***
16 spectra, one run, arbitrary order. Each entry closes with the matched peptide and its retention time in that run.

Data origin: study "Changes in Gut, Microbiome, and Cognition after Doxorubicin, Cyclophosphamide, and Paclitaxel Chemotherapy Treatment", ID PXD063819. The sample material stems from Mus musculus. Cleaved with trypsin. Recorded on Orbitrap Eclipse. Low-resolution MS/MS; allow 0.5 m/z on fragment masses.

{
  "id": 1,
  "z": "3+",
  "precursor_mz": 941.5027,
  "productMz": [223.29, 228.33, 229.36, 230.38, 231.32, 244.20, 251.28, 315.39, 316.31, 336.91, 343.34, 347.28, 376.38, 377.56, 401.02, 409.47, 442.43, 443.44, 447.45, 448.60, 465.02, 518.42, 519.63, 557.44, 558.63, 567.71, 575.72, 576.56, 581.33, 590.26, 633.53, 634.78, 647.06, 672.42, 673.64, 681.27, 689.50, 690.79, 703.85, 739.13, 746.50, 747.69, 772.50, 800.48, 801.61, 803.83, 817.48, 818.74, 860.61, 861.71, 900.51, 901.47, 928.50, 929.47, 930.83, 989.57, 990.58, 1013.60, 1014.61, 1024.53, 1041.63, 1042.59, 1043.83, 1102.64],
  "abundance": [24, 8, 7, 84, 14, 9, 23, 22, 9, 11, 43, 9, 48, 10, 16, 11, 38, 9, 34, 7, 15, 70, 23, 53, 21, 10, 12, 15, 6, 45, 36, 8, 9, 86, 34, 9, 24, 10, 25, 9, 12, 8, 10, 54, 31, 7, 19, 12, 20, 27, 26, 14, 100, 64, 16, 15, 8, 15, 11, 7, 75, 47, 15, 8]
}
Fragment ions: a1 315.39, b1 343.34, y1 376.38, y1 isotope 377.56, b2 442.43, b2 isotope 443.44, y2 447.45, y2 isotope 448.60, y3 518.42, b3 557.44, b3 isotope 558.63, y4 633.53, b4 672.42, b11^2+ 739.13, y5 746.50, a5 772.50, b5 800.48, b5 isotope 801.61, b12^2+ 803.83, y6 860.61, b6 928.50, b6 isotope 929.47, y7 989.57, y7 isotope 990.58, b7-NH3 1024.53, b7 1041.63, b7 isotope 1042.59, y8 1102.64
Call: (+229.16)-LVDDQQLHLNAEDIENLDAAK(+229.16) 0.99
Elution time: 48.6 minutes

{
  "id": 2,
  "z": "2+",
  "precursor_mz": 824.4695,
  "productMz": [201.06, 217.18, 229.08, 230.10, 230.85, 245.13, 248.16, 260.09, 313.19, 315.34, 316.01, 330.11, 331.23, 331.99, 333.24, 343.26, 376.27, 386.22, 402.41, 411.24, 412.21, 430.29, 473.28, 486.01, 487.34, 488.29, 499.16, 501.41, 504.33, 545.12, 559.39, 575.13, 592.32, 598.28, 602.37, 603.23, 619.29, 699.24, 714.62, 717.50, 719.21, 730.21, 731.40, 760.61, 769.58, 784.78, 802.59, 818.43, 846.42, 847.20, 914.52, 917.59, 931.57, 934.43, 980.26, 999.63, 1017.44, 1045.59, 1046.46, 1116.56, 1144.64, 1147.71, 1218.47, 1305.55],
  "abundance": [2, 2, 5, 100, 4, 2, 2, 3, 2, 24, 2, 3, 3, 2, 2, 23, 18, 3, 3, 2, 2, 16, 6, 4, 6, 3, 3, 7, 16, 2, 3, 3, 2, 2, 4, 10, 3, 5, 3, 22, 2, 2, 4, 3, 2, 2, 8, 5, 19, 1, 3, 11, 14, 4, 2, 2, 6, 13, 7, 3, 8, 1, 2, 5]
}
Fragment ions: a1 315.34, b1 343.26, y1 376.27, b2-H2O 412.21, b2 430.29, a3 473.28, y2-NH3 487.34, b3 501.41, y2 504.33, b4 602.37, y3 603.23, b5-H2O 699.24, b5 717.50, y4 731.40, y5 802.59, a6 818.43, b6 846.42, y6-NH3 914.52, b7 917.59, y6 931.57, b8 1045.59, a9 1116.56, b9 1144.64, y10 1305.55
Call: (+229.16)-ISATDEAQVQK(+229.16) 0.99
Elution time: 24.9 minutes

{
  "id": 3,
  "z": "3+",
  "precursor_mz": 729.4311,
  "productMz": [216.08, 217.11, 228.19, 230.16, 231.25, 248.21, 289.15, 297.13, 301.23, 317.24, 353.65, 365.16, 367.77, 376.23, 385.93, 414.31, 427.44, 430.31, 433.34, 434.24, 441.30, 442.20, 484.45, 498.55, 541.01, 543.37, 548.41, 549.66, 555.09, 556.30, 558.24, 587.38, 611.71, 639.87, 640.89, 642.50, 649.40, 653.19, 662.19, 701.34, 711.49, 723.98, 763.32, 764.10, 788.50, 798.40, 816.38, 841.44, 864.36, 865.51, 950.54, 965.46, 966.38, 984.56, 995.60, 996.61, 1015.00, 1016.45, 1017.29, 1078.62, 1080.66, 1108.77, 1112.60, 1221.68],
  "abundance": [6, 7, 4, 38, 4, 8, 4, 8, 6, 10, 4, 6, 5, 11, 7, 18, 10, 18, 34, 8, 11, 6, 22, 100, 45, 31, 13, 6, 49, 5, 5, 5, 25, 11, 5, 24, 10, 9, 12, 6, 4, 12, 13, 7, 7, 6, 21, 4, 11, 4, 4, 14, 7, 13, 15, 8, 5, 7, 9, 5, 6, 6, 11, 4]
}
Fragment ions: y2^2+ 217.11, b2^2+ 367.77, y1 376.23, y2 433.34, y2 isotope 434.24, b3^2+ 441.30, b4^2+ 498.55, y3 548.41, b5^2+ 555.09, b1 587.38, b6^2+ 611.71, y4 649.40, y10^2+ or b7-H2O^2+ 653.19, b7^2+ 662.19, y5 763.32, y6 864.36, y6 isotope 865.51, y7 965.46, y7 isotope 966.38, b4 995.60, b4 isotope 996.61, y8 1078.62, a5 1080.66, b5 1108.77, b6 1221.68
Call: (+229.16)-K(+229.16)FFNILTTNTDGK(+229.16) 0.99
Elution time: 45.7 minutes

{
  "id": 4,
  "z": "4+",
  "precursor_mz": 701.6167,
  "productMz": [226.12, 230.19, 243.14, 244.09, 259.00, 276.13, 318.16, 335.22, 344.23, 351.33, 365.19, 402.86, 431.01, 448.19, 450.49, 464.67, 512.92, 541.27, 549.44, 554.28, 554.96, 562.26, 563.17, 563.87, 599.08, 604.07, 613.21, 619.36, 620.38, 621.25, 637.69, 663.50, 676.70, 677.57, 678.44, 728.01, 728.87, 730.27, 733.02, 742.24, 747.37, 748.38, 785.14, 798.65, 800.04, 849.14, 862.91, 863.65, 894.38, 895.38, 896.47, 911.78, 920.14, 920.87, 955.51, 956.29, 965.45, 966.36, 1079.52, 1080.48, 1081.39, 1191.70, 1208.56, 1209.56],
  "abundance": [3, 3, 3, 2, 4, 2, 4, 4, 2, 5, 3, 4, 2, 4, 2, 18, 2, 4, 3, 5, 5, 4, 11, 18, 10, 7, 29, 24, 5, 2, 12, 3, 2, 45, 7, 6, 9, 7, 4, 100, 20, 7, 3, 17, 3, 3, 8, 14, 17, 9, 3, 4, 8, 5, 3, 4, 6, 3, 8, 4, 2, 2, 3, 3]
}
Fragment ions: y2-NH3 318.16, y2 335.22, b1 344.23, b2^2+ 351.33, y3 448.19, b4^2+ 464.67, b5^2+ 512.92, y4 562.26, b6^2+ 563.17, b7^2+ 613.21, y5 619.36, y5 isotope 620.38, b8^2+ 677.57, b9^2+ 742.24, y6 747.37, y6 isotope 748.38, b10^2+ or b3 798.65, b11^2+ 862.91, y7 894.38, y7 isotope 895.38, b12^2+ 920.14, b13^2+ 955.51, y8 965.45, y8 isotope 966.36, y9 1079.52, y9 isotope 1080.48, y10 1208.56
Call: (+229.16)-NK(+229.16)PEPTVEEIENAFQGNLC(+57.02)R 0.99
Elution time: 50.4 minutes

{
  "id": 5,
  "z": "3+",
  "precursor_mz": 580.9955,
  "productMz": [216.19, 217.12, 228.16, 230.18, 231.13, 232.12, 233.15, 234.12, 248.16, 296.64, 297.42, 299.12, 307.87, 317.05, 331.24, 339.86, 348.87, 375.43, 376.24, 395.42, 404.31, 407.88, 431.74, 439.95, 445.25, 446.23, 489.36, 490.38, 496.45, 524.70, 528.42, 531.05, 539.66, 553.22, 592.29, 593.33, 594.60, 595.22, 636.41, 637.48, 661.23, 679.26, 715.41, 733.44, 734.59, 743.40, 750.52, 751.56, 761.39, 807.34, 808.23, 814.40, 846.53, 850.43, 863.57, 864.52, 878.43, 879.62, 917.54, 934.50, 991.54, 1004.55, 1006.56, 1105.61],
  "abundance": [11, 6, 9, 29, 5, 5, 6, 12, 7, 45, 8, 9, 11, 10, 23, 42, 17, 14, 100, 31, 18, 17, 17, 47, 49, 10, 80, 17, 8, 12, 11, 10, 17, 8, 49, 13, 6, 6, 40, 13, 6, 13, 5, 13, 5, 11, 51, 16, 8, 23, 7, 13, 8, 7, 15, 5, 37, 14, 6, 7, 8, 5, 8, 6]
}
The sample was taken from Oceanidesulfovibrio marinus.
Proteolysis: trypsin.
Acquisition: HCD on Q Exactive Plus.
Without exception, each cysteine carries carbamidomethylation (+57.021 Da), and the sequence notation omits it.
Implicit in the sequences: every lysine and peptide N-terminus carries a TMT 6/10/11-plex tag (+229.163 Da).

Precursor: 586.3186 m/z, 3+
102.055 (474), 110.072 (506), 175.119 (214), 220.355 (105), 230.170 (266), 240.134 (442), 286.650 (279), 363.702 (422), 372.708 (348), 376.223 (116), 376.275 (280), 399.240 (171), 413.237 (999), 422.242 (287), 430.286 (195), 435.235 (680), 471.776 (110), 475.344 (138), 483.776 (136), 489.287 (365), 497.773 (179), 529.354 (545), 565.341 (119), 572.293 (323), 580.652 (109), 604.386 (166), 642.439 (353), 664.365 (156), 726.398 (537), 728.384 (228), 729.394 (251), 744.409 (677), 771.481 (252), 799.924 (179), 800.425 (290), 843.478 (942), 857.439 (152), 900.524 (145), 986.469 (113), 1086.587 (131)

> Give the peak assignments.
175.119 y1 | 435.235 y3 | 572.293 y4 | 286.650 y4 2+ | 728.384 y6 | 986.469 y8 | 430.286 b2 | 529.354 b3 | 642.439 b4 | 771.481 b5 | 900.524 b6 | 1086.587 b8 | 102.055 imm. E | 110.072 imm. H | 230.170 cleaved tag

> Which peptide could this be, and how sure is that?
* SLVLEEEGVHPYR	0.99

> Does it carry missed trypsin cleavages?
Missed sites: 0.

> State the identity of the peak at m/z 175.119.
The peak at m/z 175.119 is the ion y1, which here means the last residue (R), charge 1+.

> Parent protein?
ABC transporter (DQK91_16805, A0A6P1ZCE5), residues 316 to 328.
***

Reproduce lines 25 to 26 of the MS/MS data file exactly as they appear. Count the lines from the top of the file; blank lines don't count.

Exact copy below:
  "z": "3+",
  "precursor_mz": 729.4311,